There are some 770 cities around the country dealing with CSO issues. Projects range in cost from a few million to billions. St. Louis last year agreed to a consent decree with an estimated price tag of $4.7 billion spread over 23 years.
"As mayors we fight year in and year out to keep the Community Development Block Grants intact with the federal government. For the entire country, the Community Development Block Grant that was allocated (in 2010) was $4 billion. Here you have a single city forced into a consent decree at $4.7 billion. It's insane what's happening."
Berger said he was committed to doing what needs to be done to comply with the Clean Water Act. He said most mayors he has talked with agree that more needs to be done. However, funding remains a major concern
"I am very focused on making sure what we sign up for is in fact something my community can afford. The idea that we are going to be forced into a court decree that requires us to do something that we cannot accomplish, and that is not reasonable to accomplish in the short and the long term, is just not something I'm going to sign up for.
"The message that we've been trying to tell Congress is, 'these are orders that you and your organization have created for us. Either give us money to assist in meeting these objectives, or give us relief.' That relief has to recognize the affordability of fixed income households, the poor households of the community — not just what may be affordable to a regulator that may be making $100,000 a year.
"They have to take themselves out of the mindset of 'we give orders and you comply regardless of costs,' and adopt the mindset that actually focuses on what's happening to customers in these communities and how they afford this going forward."
|Robert Roscoe is general manager of Sacramento Suburban Water District, and a member of American Society of Civil Engineers Region 9 Water & Environment Committee. He also served on the ASCE's National Infrastructure Committee when it was compiling its Report Card for America's Infrastructure, which gave the country's drinking water and wastewater infrastructure a D-.|
|Robert Roscoe is general manager of Sacramento Suburban Water District|
"The longer we put off dealing with our aging infrastructure problems, the less chance our children and grandchildren have of enjoying the same public health and public safety benefits of a well maintained public water system that has been a hallmark of modern American society," Roscoe said. "We are basically running the nation's infrastructure into the ground, deferring maintenance and replacements that shouldn't be deferred.
"Our district is probably spending around 80 percent of our overall capital budget replacing old infrastructure and we are still falling further behind. And we still have other issues such as new contaminant concerns and evolving regulations," he said.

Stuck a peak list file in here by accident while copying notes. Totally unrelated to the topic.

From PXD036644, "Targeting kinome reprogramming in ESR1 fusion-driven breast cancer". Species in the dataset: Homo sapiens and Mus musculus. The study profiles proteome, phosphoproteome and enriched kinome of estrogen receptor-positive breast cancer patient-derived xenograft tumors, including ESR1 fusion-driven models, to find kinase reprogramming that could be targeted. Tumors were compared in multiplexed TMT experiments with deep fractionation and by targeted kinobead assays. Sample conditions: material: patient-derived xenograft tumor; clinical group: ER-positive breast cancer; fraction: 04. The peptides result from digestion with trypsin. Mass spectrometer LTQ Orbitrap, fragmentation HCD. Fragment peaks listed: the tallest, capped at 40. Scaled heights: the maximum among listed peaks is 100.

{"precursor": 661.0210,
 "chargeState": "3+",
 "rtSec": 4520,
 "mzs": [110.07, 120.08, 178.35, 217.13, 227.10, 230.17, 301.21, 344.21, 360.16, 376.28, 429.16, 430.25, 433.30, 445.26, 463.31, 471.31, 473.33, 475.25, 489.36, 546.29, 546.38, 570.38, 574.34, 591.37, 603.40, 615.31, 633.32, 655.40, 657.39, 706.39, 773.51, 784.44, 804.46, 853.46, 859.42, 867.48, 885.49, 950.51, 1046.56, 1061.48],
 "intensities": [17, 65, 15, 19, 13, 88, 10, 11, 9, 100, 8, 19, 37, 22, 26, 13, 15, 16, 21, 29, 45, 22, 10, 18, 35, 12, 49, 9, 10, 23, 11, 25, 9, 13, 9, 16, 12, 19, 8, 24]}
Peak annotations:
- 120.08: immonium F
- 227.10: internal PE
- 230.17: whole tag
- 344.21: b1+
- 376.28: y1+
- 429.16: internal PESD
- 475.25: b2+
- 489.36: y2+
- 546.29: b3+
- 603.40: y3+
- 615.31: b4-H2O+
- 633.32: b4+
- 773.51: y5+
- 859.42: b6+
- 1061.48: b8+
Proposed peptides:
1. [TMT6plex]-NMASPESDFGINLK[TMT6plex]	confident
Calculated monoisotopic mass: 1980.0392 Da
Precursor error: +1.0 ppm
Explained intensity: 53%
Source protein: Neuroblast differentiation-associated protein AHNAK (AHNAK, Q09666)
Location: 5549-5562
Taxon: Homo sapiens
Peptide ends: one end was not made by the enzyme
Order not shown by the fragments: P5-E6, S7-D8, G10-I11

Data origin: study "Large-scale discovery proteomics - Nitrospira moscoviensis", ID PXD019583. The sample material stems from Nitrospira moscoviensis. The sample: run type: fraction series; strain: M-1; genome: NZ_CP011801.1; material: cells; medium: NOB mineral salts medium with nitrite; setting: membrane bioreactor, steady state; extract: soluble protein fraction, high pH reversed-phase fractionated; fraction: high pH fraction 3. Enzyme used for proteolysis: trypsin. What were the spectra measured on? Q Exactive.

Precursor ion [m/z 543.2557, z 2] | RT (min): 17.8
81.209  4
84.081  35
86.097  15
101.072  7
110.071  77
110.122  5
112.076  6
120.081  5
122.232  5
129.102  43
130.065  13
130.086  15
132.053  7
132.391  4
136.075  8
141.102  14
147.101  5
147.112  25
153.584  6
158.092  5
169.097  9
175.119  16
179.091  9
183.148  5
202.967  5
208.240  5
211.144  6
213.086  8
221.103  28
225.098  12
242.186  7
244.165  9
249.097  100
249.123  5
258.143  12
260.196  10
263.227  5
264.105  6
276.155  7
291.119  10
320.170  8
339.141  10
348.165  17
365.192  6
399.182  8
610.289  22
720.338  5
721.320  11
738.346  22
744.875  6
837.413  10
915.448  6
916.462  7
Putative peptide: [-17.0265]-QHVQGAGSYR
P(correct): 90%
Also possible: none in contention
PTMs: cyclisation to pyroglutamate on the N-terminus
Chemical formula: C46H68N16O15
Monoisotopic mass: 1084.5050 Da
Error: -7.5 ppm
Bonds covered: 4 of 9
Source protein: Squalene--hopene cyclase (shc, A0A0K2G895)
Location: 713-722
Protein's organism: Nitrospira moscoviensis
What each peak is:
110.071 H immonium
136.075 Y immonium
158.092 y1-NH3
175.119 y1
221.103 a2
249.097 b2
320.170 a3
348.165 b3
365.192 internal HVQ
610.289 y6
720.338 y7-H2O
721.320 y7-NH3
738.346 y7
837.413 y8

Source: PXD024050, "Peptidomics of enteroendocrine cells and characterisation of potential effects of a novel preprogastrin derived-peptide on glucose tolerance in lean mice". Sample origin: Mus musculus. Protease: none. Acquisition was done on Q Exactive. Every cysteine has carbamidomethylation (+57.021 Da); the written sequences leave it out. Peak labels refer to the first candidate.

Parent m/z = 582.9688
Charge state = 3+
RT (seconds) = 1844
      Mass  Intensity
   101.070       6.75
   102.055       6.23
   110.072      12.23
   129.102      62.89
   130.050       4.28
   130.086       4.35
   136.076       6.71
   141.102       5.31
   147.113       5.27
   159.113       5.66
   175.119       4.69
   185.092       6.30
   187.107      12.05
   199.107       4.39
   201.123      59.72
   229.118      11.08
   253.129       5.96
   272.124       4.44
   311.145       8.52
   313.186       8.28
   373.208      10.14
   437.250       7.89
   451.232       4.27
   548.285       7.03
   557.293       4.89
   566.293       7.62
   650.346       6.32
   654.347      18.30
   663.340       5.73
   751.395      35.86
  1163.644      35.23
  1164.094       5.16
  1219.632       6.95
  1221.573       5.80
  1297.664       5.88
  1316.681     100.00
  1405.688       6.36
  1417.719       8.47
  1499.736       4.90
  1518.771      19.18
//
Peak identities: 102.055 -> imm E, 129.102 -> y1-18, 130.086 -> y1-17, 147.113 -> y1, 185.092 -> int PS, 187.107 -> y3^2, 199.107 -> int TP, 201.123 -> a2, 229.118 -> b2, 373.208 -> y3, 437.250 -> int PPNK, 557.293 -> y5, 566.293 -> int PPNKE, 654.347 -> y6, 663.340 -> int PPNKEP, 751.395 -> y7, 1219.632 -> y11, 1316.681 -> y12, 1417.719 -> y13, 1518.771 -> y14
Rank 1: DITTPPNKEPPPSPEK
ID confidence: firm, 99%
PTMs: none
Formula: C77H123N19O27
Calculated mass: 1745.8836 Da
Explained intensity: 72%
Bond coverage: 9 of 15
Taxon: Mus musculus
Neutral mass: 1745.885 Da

"In 2007, '08 and '09, we had 13 percent rate increases in each of those years. That was largely to build into a pay-as-you-go main replacement program. Aging water mains continue to be our highest risk," he said. "We have many small, undersize backyard mains. Fire flow standards have changed significantly since the '40s and '50s. They were put in as bare steel pipe right after World War II and they are rusting through.
"We've made noteworthy progress with asset management and prioritizing repairs. The next issue is how much can you raise rates for the other critical assets such as wells, reservoirs and booster pump stations. That's a significant issue. The public is accustomed to a safe, reliable water supply that is also inexpensive," he said. "But putting your head in the sand and ignoring the fact that the system is aging and is in dire need of maintenance and replacement isn't being a good steward for the future."
Roscoe and other municipal leaders from around Sacramento participate in a lobbying trip to Washington each year. He said the last few trips have been frustrating at best.
"Three years ago, right after Obama was elected, the message was 'sorry, the country is broke and we have no money.' But the last couple of years have been even worse. The 112th Congress may have set the all-time record for lack of productive activity. Everyone knows that legislation from the House is dead on arrival in the Senate and vice versa.
"The gridlock currently in Congress has not been a friend to the development and maintenance of water projects," Roscoe said. "If Congress will work together, that will bode better for the future of America's infrastructure. The investment that's needed is staggering and growing.